Chloe joined the laboratory of Dr. Frank Smith, Assistant professor at the department of biology in 2017. Her research project revolved around investigating the canonical Wnt signaling pathway in tardigrades. She discovered that tardigrades have lost several Wnt ligands that are present in other animals. During this period, Chloe joined the laboratories of Dr. Owen Ross under the supervision of Dr. Rebecca Brennan at the Mayo Clinic as a BRINC Intern (UNF Biology-Mayo Clinic internship program). She was involved in a research project investigating mitochondrial genomics, identifying the correlation between different types of Lewy body diseases and specific haplogroups. She presented her research results at UNF’s SOARS, FURC and at the Mayo Clinic’s Parkinson’s Disease Seminar. Chloe plans on pursuing a PhD in Evolutionary Biology, focusing primarily on paleogenomics and ancient DNA recovery. Her long-term goals include genetics of personalized medicine and evolution.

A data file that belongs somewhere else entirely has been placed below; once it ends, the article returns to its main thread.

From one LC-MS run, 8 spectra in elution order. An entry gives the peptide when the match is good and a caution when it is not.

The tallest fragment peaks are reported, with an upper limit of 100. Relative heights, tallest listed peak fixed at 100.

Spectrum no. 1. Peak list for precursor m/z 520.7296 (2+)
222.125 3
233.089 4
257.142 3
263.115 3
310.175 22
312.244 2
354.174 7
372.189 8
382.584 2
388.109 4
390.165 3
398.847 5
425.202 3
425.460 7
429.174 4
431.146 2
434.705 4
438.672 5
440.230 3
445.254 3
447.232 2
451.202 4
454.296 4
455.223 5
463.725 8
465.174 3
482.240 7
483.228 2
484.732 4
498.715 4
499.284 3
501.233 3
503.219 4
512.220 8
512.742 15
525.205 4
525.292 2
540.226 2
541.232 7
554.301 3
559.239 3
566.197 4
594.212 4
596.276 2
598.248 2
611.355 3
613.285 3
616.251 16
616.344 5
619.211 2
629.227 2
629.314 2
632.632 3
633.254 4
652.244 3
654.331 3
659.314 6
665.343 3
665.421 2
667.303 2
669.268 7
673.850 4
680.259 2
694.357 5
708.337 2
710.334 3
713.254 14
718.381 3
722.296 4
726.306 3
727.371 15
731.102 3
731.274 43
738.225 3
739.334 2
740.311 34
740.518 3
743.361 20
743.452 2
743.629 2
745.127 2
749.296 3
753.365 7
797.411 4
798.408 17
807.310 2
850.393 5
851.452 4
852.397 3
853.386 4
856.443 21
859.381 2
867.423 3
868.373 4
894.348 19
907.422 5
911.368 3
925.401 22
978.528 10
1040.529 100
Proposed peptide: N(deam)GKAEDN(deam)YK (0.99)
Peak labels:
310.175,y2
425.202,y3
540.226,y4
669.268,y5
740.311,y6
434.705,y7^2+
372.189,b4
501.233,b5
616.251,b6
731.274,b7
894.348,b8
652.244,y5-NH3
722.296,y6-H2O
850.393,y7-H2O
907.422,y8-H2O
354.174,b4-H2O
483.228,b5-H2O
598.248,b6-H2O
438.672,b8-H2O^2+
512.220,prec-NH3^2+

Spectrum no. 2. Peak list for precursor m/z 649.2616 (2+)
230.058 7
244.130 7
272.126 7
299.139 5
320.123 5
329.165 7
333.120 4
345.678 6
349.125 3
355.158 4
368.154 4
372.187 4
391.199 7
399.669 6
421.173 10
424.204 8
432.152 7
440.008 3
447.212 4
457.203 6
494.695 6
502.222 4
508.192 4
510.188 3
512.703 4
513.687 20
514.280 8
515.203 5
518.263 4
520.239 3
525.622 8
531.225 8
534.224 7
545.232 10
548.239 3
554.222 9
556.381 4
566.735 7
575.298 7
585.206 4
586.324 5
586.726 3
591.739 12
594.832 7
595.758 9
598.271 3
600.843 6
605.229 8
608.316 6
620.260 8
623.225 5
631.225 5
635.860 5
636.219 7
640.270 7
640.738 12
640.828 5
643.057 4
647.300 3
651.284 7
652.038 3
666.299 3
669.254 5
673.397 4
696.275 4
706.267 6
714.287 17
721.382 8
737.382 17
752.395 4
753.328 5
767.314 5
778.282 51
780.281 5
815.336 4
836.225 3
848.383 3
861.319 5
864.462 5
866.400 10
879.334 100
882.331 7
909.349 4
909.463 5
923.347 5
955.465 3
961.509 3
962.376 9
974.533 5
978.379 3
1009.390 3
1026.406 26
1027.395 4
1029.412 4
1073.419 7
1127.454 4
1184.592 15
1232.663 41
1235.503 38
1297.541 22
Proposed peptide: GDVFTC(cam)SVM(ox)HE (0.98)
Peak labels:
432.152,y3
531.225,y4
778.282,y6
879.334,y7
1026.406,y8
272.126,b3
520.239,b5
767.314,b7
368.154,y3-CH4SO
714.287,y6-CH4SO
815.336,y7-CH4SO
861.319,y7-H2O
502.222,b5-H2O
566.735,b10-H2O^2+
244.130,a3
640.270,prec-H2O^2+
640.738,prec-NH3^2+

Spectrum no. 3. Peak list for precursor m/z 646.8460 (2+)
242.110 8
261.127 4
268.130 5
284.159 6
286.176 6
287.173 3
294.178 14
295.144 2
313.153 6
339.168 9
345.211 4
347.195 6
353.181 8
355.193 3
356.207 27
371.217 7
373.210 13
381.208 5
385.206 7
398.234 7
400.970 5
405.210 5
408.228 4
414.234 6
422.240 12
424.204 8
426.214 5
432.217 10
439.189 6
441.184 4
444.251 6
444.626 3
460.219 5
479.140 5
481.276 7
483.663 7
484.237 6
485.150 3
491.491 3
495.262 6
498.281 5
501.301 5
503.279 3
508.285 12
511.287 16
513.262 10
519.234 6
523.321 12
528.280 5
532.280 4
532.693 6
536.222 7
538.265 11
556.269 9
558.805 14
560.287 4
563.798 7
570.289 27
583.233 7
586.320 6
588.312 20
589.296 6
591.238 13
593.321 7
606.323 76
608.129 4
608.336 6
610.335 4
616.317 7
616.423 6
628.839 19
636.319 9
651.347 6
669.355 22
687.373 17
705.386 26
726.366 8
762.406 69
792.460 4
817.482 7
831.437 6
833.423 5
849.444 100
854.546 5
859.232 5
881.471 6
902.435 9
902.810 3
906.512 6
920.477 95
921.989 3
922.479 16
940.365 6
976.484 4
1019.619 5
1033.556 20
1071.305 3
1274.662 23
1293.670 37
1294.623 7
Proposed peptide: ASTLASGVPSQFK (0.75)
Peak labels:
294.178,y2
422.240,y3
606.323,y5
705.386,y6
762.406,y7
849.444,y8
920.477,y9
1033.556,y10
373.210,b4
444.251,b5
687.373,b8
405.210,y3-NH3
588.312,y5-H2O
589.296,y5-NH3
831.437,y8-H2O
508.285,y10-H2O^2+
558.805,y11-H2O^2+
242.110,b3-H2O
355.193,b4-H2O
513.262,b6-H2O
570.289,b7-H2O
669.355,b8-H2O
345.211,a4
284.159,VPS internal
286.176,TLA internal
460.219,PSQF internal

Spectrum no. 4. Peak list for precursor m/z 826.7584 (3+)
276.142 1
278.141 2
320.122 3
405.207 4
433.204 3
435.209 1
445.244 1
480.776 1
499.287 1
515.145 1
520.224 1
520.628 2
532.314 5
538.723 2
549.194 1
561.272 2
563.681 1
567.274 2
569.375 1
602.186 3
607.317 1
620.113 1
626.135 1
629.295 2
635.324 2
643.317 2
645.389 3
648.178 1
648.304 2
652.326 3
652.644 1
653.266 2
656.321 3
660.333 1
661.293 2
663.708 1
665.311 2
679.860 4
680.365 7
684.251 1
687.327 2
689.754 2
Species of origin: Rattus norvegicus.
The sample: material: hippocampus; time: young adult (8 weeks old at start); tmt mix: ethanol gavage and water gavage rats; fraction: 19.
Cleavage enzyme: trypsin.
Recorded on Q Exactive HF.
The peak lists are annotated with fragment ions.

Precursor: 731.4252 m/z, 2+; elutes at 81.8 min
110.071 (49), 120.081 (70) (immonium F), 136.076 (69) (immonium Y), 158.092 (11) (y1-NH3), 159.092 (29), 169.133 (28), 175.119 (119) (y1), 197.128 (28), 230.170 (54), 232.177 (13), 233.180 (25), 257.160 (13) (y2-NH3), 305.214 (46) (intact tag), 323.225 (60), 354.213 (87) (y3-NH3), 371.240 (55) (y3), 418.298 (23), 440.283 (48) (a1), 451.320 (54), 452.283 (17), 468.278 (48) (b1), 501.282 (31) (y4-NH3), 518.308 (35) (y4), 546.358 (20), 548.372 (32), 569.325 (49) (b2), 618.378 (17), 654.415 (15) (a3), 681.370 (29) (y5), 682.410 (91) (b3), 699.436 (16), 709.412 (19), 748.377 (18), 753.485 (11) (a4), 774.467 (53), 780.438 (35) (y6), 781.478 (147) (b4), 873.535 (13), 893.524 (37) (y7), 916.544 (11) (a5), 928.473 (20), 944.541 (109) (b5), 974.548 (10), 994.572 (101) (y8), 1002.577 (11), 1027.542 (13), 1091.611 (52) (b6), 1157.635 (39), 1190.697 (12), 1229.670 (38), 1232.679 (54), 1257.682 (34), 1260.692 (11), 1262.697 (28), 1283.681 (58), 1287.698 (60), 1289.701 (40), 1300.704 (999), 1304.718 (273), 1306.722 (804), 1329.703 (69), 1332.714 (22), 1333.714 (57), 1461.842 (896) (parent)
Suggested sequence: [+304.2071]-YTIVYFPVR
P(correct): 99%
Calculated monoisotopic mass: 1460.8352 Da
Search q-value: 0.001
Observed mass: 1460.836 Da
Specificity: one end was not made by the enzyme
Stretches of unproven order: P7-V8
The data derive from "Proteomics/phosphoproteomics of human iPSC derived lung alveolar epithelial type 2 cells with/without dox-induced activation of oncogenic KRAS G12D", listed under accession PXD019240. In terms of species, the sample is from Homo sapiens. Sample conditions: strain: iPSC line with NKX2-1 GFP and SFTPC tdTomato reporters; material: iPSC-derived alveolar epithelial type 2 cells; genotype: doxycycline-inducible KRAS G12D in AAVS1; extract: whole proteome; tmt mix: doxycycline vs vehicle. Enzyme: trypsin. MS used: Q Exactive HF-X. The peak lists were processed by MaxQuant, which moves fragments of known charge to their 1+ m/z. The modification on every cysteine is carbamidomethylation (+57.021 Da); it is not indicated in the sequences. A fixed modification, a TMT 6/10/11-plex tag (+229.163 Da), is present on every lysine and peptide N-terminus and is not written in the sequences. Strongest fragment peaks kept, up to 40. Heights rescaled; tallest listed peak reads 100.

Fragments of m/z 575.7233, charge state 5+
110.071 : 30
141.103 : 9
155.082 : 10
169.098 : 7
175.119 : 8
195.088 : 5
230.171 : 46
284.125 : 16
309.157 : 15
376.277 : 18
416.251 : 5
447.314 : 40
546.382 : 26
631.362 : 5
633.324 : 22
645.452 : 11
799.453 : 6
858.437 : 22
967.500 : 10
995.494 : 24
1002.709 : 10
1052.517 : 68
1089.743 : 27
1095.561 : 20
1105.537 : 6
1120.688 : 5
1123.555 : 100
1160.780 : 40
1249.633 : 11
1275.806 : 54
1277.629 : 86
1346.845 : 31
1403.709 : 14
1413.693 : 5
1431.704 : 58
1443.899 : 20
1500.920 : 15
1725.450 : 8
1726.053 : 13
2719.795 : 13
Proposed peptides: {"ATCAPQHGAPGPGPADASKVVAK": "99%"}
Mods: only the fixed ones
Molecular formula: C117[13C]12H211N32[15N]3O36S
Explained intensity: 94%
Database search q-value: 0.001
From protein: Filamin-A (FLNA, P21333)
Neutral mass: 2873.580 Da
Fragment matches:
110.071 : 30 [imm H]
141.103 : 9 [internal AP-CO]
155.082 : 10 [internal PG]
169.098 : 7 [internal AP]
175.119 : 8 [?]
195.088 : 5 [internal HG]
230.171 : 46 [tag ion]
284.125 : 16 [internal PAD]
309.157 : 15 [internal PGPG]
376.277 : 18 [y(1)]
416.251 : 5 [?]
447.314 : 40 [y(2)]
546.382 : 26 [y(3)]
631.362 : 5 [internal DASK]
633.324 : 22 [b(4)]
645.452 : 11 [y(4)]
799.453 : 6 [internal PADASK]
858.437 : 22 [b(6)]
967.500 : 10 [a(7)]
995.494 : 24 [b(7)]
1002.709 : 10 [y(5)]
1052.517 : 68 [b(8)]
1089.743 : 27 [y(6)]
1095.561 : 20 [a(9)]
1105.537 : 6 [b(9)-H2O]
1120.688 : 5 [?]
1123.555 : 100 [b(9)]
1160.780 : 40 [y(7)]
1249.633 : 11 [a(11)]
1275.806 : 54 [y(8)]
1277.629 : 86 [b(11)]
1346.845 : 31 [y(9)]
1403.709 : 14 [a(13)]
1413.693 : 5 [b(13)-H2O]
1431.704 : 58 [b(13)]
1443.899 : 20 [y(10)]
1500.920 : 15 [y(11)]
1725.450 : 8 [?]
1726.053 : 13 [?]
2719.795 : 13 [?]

Says Chloe,“ Dr. Smith’s seminar class in Genomics sparked my interest in genetics and molecular biology, as he not only taught us from an evolutionary standpoint but also made an effort to engage the class’s biomedical interests as well. His open door policy and willingness to help and discuss “real-world” research and graduate schools enabled me to succeed not only in his class, but also in the laboratory. Dr. Smith truly invests in his students”. Dr. Ramaswamy Narayanan, Director of the Biomedical Sciences Program says “Chloe Ramnarine is a role model for biology graduate students; she brings a cross-disciplinary perspective across genomics, evolution and personalized medicine” According to Dr. Smith, “Chloe is a great example of the scientific impact students with biology degrees from UNF can have. I expect she will have a fantastic career as a scientist”.
Congratulations to Chloe Ramnarine.
Kien joined the laboratory of Dr. David Waddell, Associate Professor at the Department of Biology in 2014. Her research revolved around characterization of the function of two novel muscle-specific genes, Allograft Inflammatory Factor 1-like (Aif1l) and Unconventional SNARE in the ER 1 (Use1) in the context of skeletal muscle atrophy. She has presented her research at the Experimental Biology Conferences (2016 and 2017).